First significant heat wave expected to hit Southwest; 120-Degree plus heat in Death Valley

Tuesday, June 16, 2015
By Paul Martin

TheExtinctionProtocol.com
June 16, 2015

CALIFORNIA – The first significant heat wave of the year sweeps into the Desert Southwest this week, possibly pushing temps above the 120 degree mark. High and low temperatures will be up to 15 degrees above average for much of the region. Desert areas can expect a period of temperatures well above 100 degrees, along with dry conditions. Desert locations below 3,500 feet will see temperatures rise well into the 100s, while the Colorado River Valley will be even hotter with highs in the 110s likely. The hot spot as usual will be Death Valley which may see temperatures over 120 degrees. An excessive heat watch has been issued for Thursday through next Monday for the Death Valley and Las Vegas area.

The region’s hottest weather so far this year is courtesy of high pressure is moving into the area. The National Weather Service in Las Vegas notes that gusty southwesterly winds are anticipated each afternoon, and along with near maximum solar radiation near the summer solstice, there is no reason to doubt the very warm temperatures ahead. These hot conditions will last through the weekend, which is a change from the first half of June which frequently experienced below-average temperatures and even saw wet conditions. Phoenix has seen 0.19 inches of rain this month and the average rainfall in June is 0.02 inches.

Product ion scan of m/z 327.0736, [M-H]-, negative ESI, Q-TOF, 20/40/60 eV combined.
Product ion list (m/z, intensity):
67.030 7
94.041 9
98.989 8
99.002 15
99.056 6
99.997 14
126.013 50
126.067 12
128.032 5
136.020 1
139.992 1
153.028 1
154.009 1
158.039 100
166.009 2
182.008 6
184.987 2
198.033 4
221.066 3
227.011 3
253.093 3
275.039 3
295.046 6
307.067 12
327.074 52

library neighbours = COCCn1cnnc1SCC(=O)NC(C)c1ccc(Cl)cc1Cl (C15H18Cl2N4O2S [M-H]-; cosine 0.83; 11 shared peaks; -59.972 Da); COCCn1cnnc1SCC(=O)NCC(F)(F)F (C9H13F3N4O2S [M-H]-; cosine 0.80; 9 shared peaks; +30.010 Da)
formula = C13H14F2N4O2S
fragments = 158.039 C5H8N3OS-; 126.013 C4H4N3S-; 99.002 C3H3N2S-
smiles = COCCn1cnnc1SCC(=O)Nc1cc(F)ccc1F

Temperatures in Las Vegas will approach 110 degrees this week, where the average high temperatures for mid-June are around 100 degrees. Highs in Las Vegas reach or top 110 degrees about 9 times a year (record is 29 days in 1940). Phoenix may reach the mid 110s where an excessive heat warning is in effect beginning Tuesday morning and continues all the way through next Monday evening. Lows will add to the effect of the heat with temperatures only drop into the 80s overnight within the urban areas. Heat safety precautions are urged during this period. The National Weather Service in Phoenix warns that those playing or working outdoors, as well as those without access to air conditioning, will face an elevated risk of heat related illness. Remember to never leave kids or pets unattended in cars, drink more water than usual. Wear light-colored clothing and keep your head and body cooler with a hat. Take frequent rest breaks in shaded or air conditioned environments. –Weather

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